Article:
Grocery shoppers are seen in Atlanta, Georgia

Shoppers are seen in a Kroger supermarket on October 14, 2022, in Atlanta, Georgia. (Photo: Elijah Nouvelage/AFP via Getty Images)

New Survey Suggests Populist Economic Message Can Help Dems Prevail in Midterms

A message emphasizing stagnant wages and GOP ties to price-gouging corporate interests can help Democrats beat back an "onslaught" of Republican attacks, a new memo argues.

New survey results published Wednesday indicate that a closing midterm message focused on high costs of living and Republican fealty to the corporate interests driving up prices can help Democrats overcome an "onslaught" of GOP attacks and keep control of Congress in November.

Conducted by longtime Democratic pollster Stan Greenberg, the survey tests a number of sample messages, including one that notes "working people haven't seen a real pay increase in years," spotlights Democrats' efforts to combat corporate price-gouging, and hammers the GOP for getting "their money from Big Oil and big pharmaceutical special interests"--two major culprits behind recent price hikes.

"As corporate profits soar, and as billionaires become even richer, working class Americans are falling further behind."

That message, which acknowledges worker pain amid stubbornly high inflation and a looming recession, performs much more strongly among likely voters than one that focuses primarily on Democrats' legislative accomplishments and Republican extremism.

In his write-up of the new polling data, The American Prospect's David Dayen noted that after the first message, "voters give Democrats positive approval marks, and it raises Democrats' standing in the generic ballot by one point."

"The most resonant part of the message, respondents say, is the part about how working people haven't seen a raise in years, a message that shows understanding of the plight of ordinary people," Dayen observed, pointing out that Democrats "lose ground in the generic ballot" after voters hear the alternative messaging.

The survey results come as Democrats are facing pressure from progressives to sharpen their economic messaging in the final days of midterm campaigning--and some evidence suggests the party is beginning to listen. The New York Timesreported Monday that Democrats are "struggling to find a closing message on the economy that acknowledges the deep uncertainty troubling the electorate while making the case that they, not the Republicans, hold the solutions."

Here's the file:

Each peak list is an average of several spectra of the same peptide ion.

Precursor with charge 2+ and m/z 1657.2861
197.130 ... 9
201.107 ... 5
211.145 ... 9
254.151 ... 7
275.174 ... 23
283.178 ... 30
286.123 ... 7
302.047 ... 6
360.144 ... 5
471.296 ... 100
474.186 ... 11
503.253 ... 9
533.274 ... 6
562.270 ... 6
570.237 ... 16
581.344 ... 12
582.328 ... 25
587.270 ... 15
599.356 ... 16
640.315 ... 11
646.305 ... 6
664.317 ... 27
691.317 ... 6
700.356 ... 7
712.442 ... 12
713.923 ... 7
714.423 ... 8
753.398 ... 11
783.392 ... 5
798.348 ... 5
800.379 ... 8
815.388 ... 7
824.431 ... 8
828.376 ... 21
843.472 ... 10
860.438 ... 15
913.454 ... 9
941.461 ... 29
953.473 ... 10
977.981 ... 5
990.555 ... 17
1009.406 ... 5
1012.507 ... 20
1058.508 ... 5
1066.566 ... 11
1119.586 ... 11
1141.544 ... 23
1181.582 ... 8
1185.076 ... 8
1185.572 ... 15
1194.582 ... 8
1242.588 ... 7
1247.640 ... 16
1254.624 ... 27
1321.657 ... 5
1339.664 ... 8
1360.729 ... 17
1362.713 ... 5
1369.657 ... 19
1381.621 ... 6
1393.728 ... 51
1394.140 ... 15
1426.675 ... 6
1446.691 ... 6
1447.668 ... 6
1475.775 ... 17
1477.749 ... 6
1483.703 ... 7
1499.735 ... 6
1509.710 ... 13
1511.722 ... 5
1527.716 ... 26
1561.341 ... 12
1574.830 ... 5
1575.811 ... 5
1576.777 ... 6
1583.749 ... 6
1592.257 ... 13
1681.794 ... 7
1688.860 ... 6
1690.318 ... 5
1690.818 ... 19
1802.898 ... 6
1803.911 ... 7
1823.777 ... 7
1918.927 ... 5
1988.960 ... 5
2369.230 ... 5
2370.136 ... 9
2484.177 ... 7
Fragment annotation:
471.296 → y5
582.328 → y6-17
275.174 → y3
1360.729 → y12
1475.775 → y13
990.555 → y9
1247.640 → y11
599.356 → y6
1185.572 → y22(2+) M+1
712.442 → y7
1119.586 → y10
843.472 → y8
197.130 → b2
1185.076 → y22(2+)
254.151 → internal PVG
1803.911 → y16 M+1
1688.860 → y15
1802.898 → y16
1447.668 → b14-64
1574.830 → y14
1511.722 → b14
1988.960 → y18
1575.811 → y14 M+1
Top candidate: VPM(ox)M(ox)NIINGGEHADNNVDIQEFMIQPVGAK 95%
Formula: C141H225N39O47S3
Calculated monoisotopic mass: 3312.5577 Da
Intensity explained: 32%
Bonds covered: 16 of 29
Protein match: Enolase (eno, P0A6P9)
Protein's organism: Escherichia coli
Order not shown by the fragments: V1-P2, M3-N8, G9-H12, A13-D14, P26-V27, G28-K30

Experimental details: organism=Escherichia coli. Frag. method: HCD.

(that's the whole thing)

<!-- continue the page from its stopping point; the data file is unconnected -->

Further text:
"On Monday, Democrats unveiled new messages that appeared to switch tacks, incorporating achievements of the past two years with expressions of sympathy on the economy and dire warnings for what Republicans might bring," the Times noted.

President Joe Biden and Democratic lawmakers have also been sounding the alarm over the GOP's threats to hold the economy hostage in an attempt to secure cuts to Social Security and Medicare and push for more giveaways to the rich.

While Biden and congressional Democrats have denounced fossil fuel giants and other corporations for pushing up prices to pad their bottom lines in recent months, Greenberg and other critics argue the message hasn't been strong enough or sufficiently focused on the consequences for workers, many of whom are seeing their paychecks eroded by high food, gas, and housing costs. One analysis found that Democrats have spotlighted economic issues in less than 7% of the party's total ad spending since Labor Day.

"Democrats need to understand that we have a winning message on the economy and inflation. But rising costs will beat us if we avoid the issue," Greenberg and two fellow Democratic strategists wrote for the Prospect last week. "No Democratic candidate should stop talking about abortion. But going down the stretch, we need to make sure our closing message also talks about the cost of living, inflation, and the economy."

Sen. Bernie Sanders (I-Vt.) made a similar case in an op-ed for The Hill on Wednesday.

"Poll after poll shows that the most important issues facing the American people are the economy and inflation. This should come as no surprise," Sanders wrote. "As corporate profits soar, and as billionaires become even richer, working-class Americans are falling further behind."

"Let me admit that the Democratic Party is far from perfect," Sanders continued. "Too many Democratic members of Congress have been unwilling to stand up to the big money interests that dominate Washington and fight for working families. That's why we need at least 52 Democrats in the Senate."

"But here is the simple reality: the Republicans in Congress are far worse when it comes to addressing the needs of the working class," the senator added. "We must expand the Democratic majority in Congress and continue to push them to represent the needs of the working class, not the billionaire class."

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